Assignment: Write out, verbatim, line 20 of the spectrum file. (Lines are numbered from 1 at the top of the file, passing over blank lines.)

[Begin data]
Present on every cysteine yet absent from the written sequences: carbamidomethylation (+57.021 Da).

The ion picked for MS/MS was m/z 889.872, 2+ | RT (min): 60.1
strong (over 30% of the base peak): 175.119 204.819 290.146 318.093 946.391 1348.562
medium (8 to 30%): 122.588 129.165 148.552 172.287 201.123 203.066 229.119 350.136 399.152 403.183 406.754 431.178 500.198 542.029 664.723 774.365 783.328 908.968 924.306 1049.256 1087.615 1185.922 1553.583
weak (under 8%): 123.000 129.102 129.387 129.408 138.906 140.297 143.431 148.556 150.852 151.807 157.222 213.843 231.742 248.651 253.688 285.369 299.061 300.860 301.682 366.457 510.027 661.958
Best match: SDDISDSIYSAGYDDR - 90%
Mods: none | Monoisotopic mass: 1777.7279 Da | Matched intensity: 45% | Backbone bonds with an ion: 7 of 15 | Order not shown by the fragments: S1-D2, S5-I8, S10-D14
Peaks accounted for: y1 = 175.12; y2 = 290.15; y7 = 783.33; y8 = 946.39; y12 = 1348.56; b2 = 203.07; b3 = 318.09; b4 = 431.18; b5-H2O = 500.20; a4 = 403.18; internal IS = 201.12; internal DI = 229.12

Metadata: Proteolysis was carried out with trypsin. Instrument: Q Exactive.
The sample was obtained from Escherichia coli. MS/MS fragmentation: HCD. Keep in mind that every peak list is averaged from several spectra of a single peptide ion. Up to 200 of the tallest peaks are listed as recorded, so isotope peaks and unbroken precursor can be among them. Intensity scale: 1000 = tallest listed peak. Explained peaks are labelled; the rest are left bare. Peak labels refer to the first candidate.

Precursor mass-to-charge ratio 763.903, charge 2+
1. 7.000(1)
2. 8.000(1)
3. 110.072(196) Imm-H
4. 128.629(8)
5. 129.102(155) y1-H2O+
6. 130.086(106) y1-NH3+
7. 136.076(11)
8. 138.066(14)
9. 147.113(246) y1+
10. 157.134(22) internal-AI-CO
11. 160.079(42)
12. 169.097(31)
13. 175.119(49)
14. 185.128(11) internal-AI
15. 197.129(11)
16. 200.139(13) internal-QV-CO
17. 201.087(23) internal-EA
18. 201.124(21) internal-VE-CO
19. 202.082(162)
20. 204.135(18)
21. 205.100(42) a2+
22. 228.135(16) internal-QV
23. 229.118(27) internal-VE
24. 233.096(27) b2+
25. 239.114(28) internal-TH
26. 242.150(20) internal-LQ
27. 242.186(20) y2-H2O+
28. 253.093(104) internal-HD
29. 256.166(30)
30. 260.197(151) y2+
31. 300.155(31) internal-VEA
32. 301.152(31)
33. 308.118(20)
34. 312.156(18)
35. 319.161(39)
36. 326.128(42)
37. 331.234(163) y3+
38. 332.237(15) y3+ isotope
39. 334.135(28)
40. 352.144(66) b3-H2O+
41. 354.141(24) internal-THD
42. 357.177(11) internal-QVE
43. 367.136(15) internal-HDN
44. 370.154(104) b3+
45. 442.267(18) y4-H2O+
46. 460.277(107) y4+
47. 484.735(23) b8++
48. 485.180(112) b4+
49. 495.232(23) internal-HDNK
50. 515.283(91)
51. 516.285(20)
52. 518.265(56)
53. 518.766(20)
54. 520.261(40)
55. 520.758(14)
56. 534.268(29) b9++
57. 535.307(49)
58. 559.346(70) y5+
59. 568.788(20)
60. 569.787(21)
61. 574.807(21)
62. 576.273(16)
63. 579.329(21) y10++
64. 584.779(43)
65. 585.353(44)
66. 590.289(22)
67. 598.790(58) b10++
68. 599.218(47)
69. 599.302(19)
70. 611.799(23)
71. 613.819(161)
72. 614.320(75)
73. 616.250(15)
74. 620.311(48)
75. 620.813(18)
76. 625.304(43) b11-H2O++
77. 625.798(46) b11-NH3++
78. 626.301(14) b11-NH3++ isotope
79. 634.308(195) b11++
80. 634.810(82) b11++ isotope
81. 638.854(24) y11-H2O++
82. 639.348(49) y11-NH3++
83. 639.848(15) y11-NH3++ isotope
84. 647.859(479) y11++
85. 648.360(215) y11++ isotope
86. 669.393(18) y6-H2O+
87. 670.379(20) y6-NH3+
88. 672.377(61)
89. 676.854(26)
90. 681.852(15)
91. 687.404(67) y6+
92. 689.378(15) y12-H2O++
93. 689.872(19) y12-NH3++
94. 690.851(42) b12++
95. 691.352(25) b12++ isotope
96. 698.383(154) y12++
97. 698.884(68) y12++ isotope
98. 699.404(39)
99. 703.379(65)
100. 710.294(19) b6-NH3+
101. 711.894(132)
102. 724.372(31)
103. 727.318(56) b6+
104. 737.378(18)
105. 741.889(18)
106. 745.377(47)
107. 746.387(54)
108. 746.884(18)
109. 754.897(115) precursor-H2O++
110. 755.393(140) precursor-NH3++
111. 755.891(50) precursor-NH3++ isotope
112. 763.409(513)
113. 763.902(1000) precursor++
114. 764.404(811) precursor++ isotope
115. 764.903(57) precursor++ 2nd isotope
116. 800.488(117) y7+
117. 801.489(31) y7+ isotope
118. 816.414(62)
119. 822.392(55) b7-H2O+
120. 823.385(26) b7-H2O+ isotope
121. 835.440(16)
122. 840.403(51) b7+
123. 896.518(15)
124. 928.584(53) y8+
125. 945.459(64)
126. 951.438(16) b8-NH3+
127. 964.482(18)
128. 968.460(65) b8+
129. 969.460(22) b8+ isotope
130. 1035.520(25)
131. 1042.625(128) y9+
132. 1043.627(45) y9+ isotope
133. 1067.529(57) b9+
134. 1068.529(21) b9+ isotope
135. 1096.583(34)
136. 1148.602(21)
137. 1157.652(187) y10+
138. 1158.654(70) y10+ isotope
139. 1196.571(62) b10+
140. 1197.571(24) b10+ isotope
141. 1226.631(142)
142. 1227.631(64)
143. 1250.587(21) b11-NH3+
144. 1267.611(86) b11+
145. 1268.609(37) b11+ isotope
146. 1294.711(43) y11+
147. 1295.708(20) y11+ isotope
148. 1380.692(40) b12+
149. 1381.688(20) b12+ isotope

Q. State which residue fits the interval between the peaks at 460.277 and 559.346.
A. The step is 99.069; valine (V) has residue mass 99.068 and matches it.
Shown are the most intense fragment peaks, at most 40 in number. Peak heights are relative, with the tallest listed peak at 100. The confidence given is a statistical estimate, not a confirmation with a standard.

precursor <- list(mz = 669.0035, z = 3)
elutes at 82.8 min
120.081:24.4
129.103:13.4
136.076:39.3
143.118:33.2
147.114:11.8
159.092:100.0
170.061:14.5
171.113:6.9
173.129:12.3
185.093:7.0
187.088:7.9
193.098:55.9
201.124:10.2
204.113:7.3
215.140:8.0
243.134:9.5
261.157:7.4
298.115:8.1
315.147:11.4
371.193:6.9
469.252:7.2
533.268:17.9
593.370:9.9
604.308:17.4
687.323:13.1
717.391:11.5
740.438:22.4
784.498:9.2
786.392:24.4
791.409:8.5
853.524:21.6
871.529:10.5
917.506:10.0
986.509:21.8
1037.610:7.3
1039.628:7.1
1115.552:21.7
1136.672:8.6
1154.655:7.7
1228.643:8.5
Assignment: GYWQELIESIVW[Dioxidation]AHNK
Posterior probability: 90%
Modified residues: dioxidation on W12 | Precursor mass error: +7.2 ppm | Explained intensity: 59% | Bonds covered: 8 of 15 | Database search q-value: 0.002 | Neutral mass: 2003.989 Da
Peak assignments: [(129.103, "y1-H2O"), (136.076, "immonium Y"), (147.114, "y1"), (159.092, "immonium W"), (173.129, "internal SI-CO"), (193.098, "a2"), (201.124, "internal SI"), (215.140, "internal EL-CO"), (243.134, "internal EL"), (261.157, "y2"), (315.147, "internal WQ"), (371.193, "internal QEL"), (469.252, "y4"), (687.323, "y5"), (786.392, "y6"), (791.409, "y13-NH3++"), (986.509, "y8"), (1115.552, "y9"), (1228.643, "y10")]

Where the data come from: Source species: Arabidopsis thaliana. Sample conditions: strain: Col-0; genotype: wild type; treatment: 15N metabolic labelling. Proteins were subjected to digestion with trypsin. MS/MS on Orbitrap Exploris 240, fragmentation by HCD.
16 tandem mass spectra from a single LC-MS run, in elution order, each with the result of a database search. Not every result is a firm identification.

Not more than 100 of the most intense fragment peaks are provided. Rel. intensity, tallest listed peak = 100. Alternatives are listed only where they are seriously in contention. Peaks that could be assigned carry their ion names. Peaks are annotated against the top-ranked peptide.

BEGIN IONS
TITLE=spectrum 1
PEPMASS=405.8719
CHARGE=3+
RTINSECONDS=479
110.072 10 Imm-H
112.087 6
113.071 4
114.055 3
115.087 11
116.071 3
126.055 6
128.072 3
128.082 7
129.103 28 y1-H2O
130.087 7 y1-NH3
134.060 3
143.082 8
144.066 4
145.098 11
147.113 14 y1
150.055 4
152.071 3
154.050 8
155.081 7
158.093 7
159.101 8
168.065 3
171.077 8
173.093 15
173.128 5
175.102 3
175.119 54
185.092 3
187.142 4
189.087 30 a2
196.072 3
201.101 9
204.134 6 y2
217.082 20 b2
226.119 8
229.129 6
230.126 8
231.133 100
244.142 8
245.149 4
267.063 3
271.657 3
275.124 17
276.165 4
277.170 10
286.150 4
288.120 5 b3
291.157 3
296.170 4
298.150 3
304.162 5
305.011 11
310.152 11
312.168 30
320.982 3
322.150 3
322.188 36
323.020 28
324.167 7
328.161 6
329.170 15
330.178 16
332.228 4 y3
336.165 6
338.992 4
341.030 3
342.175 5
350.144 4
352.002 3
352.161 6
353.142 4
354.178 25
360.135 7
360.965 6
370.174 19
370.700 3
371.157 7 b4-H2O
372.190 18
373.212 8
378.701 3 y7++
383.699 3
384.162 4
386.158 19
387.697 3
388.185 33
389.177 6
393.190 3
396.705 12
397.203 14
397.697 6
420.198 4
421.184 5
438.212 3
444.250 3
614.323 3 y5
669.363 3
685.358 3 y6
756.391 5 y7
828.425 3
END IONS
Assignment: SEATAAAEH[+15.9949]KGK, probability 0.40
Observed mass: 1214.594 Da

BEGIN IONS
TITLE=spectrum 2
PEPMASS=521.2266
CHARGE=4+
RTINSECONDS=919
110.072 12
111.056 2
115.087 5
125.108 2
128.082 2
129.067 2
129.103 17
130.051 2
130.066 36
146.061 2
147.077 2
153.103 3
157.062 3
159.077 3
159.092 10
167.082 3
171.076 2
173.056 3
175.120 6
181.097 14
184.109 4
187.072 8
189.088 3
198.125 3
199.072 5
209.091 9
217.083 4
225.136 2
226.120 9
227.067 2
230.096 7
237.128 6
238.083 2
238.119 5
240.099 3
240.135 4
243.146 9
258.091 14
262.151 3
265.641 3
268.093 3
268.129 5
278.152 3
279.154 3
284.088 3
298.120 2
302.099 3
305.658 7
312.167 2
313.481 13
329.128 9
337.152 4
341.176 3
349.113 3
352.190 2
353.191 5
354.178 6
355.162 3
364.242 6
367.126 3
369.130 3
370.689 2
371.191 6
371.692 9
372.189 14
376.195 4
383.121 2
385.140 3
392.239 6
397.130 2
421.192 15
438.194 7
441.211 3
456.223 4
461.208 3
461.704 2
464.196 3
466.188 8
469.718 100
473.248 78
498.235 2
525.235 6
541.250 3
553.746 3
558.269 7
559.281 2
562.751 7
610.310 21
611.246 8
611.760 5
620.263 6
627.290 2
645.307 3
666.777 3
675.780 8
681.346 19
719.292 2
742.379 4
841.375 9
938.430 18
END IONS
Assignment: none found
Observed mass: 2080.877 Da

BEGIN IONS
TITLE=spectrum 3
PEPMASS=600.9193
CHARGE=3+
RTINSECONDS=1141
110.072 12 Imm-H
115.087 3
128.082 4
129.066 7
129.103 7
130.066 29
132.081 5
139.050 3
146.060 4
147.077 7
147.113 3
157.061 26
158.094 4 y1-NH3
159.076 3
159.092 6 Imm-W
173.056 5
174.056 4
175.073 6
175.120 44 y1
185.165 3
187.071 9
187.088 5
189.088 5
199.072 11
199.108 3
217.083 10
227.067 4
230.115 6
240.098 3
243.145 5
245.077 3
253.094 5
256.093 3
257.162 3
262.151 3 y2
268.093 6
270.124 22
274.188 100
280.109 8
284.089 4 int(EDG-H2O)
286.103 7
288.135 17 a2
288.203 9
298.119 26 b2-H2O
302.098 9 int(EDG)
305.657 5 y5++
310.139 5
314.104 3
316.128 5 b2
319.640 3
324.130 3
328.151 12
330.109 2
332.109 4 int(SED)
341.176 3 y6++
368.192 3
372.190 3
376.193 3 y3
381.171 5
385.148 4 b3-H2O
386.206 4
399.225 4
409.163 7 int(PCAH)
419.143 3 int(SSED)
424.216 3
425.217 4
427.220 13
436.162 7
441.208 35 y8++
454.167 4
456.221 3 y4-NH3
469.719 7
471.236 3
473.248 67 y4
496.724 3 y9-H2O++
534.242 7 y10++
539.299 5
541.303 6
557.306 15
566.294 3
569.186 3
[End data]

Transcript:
9. 147.113(246) y1+